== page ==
This should be invisible

Uber surge Toronto

Someone in Toronto was charged $18K for an Uber ride

Anyone familiar with surge pricing knows how quickly Uber fares can shoot up, but, barring the event of an actual apocalypse, $18,518 seems excessive for a roughly 20-minute-long car ride.

An Uber customer in Toronto was stunned on Friday to learn that his 5.6 km trip from The Entertainment District to St. Joseph's Hospital had cost him as as much as the price of a brand new car.

He shared a screenshot of his Uber bill on Instagram, where it was subsequently grabbed by a friend and published to Twitter.

The woman who tweeted about her friend's situation on Saturday had initially written that Uber was "sticking to it."

Another person shared a screenshot of the Uber receipt on the Bunz Helping Zone Facebook page, according to The Sun, writing similarly that Uber would not refund the man's money.

"Uber WILL NOT reverse the charge and have stopped responding to his messages," read the Facebook post. "SO how do we start a s—storm to get Uber's attention and get my friend his money back."

A Twitter user who appeared to be the rider in question, Hisham Salama‏, also shared an image of the conversation he'd been having with Uber Support through his app on Saturday morning.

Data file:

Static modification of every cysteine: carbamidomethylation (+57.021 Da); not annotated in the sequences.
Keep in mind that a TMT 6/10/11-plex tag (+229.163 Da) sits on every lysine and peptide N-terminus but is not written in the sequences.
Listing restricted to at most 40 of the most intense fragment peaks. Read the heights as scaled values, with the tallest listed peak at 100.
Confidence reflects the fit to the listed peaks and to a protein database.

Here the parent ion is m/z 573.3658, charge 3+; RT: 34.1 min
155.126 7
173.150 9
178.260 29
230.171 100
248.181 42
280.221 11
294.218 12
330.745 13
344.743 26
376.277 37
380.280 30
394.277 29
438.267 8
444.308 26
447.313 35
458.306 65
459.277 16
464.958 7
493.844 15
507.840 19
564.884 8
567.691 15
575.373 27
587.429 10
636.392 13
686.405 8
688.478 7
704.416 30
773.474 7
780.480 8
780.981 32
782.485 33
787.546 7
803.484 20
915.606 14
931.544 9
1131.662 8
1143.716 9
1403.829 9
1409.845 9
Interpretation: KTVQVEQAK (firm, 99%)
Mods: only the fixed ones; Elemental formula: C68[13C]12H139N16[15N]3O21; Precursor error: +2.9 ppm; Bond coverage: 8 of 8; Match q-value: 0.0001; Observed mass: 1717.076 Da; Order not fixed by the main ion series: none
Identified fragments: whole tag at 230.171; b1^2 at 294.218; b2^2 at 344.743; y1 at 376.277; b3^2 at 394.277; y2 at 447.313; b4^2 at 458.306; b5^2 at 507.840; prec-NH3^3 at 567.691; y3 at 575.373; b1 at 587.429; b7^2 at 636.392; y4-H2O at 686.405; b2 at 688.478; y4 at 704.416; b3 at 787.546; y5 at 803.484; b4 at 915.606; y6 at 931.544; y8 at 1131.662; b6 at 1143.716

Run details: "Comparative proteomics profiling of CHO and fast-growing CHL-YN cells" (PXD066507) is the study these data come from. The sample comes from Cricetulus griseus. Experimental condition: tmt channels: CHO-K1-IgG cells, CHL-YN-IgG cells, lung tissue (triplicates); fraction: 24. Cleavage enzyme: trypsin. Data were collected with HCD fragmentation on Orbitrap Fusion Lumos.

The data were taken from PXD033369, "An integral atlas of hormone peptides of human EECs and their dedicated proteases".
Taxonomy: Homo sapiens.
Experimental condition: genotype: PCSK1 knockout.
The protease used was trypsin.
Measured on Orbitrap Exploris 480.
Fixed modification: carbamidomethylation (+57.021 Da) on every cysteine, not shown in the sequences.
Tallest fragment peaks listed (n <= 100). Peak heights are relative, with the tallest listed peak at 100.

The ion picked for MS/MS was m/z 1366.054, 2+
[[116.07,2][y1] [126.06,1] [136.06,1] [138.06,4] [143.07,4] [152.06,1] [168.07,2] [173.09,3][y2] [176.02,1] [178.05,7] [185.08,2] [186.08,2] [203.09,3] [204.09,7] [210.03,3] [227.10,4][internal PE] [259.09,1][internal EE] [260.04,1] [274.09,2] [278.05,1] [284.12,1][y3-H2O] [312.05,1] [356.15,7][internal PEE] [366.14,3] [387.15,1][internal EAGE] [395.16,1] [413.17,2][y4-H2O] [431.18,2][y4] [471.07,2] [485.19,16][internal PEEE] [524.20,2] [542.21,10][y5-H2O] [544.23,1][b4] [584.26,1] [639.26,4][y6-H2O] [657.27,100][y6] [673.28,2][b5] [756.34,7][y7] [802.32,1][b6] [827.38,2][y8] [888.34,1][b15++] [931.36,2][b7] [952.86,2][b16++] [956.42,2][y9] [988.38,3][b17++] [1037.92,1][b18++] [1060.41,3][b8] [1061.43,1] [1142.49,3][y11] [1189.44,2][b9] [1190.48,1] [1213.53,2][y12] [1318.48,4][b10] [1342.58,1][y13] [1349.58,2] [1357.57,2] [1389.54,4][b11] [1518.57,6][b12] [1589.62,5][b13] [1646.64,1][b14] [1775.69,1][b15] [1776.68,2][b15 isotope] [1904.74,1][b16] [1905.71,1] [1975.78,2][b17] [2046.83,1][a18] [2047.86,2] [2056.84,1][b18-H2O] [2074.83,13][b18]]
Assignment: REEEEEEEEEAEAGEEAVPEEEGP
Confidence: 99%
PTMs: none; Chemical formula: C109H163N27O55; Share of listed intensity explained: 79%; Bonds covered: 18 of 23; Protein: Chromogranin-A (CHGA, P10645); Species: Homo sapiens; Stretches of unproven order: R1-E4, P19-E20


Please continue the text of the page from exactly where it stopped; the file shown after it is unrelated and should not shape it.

"It looks like the destination of drop off wasn't the destination initially entered in the app when the trip was requested," wrote someone on behalf of the company, in response to why the user had been charged more than $18K for what should have been a $12-16 trip.

Later on Saturday, the Bunz post was updated to say that the customer had been refunded his $18,518.50.

Uber said in a statement that the massive charge was simply "an error" that had been resolved as of Saturday morning.

"We have provided a full refund to this rider and apologized to him for this experience," wrote an Uber spokesperson to Slate. "We have safeguards in place to help prevent something like this from happening, and we are working to understand how this occurred."

Let's hope they can figure it out before New Year's Eve, when it can get a lot harder to tell the difference between outrageous errors and outrageous surge fares.

Lead photo by

Uber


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